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CEO Daily Brief – Nov. 11, 2010

Fewer CEOs Headed for the Exit in October The number of chief executive officers leaving their posts in October fell …

Fewer CEOs Headed for the Exit in October

The number of chief executive officers leaving their posts in October fell to its lowest level in 18 months, according to a new report. The drop seems to show that the volatile job market, at least among corporate chiefs, appears to be stabilizing.

Last month, 81 CEOs parted ways with their employers, down 27 percent from the 111 departures recorded in September, according to the report compiled by global employment-services firm Challenger, Gray & Christmas. The rate was the lowest tracked since April 2009, when 78 CEOs exited their jobs.

For the year so far, the pace of CEO departures is about on par with 2009, Challenger said. In the first 10 months of the year, 1,048 CEO departures have been announced, up slightly from the 1,028 announced during the same period last year. Government and nonprofit organizations had the highest number of turnovers in October, with nine CEOs departing. So far in 2010, government and nonprofits combined have announced 141 CEO departures, ranking second only to the health-care industry, which has reported 173 this year, including eight in October. Last month’s most notable departure may have been that of Randy Michaels at Tribune Co.

In its report, Challenger noted that criticism of CEO compensation has grown increasingly vocal during the last year. Corporate boards for the most part have defended the generous pay packages even as CEOs have less room for error.

For more information from Daily Finance, please click here.

CEOs Endorse Freer Trade, Investment

Top executives of some of the world’s 120 richest companies urged vigorous but careful efforts to promote free trade and investment Thursday as leaders of the Group of 20 major economies opened a two-day summit for discussions on how to tackle the global economic downturn.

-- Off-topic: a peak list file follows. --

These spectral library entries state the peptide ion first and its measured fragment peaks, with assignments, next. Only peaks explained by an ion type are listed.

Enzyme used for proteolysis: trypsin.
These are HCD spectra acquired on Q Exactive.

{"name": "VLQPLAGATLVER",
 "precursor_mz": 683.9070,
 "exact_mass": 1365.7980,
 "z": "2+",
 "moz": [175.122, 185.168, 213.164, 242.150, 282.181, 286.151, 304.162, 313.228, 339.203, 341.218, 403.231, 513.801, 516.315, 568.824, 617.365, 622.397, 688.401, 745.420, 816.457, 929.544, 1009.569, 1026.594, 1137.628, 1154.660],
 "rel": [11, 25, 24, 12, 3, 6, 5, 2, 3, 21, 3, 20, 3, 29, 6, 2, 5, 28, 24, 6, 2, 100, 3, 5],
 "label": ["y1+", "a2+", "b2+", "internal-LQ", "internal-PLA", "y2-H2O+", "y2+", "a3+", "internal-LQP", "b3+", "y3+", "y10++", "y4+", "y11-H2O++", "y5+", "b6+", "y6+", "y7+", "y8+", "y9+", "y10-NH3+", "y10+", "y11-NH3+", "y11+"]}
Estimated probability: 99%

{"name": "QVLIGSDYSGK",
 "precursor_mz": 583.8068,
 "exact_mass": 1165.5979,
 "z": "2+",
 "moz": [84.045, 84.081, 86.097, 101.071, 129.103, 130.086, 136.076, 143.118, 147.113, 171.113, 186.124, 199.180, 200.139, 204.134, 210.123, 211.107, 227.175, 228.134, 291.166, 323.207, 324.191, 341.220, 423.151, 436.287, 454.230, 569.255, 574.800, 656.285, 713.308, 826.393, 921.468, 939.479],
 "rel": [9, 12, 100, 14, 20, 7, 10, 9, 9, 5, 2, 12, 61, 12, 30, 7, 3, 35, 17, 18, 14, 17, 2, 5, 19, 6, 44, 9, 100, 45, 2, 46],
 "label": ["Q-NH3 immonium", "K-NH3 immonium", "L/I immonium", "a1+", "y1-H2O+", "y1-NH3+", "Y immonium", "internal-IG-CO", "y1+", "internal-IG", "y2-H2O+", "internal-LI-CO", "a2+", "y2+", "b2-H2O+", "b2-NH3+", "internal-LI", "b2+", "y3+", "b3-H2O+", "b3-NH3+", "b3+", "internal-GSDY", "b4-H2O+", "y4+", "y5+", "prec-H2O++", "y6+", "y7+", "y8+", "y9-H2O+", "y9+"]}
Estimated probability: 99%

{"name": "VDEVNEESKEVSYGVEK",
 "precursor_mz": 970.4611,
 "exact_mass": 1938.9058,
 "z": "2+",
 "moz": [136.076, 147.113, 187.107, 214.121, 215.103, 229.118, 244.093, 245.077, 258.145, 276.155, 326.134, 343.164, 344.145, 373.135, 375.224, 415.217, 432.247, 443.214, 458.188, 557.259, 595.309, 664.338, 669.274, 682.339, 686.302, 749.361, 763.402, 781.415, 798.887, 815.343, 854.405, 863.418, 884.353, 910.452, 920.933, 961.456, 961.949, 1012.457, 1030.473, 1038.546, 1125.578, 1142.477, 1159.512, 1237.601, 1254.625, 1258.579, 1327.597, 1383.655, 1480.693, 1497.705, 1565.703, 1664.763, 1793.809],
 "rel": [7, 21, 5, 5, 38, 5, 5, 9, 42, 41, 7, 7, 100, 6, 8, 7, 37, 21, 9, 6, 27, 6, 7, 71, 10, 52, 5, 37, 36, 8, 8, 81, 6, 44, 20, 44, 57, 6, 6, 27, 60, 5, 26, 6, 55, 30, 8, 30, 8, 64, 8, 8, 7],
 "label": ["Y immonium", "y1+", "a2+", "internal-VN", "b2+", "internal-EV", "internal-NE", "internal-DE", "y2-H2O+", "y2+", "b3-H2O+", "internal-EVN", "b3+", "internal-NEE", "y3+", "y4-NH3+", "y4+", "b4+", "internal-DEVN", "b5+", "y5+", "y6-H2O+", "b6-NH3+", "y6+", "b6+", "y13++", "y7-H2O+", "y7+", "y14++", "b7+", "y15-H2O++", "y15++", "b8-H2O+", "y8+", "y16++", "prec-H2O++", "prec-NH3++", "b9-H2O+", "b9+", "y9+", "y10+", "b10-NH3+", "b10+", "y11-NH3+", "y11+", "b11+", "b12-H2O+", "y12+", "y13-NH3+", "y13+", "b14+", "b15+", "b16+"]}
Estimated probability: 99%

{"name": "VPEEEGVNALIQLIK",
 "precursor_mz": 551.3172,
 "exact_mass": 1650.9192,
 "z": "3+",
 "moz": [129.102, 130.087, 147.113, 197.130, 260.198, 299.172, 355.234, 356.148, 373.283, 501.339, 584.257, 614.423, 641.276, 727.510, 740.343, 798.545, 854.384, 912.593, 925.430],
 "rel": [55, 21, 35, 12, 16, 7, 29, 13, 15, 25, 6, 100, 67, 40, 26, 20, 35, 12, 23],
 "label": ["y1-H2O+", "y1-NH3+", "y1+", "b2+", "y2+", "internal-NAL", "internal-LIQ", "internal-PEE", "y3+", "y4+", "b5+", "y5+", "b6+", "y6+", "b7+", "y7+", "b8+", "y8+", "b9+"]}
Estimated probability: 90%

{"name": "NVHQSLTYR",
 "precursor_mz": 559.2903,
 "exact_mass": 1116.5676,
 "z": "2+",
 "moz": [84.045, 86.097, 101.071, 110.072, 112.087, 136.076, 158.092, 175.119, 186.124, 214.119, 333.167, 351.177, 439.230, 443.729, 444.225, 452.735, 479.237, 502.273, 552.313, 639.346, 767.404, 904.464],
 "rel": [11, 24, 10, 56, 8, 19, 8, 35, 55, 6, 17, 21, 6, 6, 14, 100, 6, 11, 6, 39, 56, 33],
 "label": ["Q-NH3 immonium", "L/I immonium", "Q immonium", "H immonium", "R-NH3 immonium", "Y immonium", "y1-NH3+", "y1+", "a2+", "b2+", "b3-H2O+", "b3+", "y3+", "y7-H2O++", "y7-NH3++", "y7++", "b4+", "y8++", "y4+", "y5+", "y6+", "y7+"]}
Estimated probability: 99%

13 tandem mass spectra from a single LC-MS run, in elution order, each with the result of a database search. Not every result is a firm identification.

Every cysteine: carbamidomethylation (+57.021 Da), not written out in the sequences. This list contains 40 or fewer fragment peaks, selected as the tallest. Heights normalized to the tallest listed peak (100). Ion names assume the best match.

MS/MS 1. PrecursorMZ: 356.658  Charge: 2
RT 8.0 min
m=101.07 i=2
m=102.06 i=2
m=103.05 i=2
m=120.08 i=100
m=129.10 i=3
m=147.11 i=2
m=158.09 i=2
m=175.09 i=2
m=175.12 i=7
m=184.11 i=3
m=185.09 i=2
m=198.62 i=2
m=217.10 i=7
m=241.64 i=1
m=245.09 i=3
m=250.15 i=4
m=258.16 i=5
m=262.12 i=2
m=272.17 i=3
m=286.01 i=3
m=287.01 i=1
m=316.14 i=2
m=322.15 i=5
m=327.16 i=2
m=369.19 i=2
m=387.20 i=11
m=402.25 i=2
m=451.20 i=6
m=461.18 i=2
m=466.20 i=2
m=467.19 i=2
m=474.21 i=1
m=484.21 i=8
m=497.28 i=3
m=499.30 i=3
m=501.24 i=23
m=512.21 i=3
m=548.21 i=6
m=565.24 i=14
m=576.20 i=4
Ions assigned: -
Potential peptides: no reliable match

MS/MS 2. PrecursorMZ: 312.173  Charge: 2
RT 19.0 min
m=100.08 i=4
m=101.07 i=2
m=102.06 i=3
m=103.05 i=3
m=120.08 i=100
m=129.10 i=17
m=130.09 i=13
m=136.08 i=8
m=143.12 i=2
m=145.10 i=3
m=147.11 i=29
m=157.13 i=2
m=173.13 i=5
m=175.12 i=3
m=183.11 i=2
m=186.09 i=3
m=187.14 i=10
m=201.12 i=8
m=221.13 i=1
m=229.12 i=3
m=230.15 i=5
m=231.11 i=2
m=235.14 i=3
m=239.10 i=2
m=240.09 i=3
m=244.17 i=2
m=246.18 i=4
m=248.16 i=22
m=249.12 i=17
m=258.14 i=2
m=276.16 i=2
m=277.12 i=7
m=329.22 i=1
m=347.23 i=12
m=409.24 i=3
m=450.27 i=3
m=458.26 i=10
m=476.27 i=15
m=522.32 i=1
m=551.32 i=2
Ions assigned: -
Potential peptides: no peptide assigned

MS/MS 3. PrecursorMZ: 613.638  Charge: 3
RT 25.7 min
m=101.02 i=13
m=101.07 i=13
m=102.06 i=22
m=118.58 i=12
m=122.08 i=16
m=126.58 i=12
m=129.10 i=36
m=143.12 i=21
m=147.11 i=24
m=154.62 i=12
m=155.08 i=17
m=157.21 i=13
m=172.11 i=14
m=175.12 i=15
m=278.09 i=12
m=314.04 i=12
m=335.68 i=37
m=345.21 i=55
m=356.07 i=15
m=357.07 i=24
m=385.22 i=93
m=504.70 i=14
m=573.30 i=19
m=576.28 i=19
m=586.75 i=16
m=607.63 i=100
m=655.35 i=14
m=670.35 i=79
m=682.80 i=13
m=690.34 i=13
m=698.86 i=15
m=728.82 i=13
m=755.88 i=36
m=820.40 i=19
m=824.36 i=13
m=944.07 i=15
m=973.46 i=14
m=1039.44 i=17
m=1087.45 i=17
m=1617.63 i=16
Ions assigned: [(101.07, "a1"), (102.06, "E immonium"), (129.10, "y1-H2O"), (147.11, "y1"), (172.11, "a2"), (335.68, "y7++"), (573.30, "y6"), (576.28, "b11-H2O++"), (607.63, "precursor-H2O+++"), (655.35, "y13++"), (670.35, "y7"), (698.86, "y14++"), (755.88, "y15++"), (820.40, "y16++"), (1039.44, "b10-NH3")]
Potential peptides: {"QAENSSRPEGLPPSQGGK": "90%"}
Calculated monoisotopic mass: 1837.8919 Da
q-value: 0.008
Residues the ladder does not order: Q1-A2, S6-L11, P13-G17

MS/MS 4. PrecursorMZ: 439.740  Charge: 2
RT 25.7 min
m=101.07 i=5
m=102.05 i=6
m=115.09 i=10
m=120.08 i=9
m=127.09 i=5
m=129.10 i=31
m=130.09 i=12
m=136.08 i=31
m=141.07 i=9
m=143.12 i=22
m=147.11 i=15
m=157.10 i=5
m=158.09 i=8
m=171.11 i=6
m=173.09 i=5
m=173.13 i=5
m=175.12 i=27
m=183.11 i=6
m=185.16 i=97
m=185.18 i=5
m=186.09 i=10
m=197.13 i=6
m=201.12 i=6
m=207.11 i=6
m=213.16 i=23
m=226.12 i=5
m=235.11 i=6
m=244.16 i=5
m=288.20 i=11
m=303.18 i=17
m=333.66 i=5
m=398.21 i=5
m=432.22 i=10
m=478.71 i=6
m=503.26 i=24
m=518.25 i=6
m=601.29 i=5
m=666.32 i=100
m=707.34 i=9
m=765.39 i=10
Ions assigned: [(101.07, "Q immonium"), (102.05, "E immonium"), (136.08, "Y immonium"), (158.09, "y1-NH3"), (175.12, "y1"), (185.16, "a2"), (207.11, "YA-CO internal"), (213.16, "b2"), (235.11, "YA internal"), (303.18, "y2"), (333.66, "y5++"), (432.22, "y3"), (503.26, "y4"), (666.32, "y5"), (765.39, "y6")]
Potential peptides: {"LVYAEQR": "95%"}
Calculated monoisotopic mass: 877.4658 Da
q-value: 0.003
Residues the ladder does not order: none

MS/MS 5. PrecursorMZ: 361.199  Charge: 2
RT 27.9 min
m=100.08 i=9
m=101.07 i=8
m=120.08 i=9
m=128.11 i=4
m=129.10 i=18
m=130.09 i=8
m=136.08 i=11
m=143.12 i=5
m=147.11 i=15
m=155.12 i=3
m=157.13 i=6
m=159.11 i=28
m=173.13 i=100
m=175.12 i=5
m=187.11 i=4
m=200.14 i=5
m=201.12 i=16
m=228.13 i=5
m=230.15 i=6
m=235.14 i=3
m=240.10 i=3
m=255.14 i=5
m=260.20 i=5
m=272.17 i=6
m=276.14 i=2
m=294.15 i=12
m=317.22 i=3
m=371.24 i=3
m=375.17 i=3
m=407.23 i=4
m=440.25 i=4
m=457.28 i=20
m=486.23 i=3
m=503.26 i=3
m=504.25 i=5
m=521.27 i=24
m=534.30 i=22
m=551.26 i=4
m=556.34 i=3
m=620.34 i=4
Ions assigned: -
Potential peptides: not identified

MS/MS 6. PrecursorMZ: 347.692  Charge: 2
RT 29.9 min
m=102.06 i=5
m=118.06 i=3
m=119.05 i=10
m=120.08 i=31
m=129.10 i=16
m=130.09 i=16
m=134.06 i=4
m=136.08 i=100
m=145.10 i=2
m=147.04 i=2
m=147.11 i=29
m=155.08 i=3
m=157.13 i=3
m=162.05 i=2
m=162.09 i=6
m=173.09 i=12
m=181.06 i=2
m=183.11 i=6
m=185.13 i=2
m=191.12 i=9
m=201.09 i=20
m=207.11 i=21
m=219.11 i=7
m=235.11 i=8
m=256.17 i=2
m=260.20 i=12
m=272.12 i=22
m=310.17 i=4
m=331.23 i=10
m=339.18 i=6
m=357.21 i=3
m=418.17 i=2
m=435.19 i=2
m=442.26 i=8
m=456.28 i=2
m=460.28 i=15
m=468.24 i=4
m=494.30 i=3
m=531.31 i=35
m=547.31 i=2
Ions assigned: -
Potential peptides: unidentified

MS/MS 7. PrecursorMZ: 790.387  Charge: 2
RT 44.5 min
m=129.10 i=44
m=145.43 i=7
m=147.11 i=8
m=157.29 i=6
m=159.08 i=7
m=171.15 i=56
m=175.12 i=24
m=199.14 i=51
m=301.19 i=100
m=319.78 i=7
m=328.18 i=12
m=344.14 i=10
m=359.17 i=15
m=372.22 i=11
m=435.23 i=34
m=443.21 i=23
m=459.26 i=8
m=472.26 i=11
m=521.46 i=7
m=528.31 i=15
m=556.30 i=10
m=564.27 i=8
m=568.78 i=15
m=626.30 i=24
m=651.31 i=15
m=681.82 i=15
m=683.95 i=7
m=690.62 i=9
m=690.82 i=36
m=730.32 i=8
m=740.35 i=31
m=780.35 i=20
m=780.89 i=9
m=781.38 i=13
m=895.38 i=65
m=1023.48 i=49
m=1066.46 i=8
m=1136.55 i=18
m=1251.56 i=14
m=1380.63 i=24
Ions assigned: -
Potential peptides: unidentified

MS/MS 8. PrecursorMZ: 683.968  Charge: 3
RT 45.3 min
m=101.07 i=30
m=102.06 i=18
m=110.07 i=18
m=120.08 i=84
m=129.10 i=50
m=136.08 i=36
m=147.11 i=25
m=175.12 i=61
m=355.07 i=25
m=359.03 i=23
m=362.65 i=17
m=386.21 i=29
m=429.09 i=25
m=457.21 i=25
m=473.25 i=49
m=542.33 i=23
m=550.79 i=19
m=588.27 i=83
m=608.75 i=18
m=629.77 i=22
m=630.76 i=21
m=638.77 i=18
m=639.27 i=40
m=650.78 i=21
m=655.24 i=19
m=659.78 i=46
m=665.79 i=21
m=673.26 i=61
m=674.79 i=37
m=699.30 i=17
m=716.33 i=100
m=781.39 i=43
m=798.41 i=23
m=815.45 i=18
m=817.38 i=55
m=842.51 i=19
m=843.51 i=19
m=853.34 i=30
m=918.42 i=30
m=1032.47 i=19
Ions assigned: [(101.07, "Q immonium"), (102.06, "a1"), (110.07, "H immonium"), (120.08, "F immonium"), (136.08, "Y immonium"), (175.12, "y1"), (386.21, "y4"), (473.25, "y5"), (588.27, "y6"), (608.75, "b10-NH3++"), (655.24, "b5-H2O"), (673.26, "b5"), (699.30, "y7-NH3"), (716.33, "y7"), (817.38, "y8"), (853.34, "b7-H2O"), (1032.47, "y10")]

The call came as part of 68 recommendations for G-20 leaders the corporate leaders reached at the end of their unprecedented business summit with the world’s most influential political leaders.

In a joint statement released at the end of working group meetings, the business CEOs urged G-20 leaders to “roll back protectionism at least to where it was at the start of the global financial crisis” and put trade and investment permanently on the agenda of the G-20 summit.

Rare meetings between business and political leaders began earlier Thursday following an opening plenary session of the G-20 Business Summit, where South Korean President Lee Myung-bak stressed the importance of the role of business in overcoming the global economic downturn.

For more from the Yonhap News Agency, please click here.

Why the Best Executive Teams Can Make the Worst Decisions

Good guidelines and motivations are rarely enough to ensure sound decisions. Research has shown that it is entirely natural for decision-making groups, whatever their motivations and guidelines, to tend to suppress information flow, have extreme attitudes, make extreme judgments, be inflexible in adapting their approach to changing circumstances, and–despite all that–have great confidence in their decisions.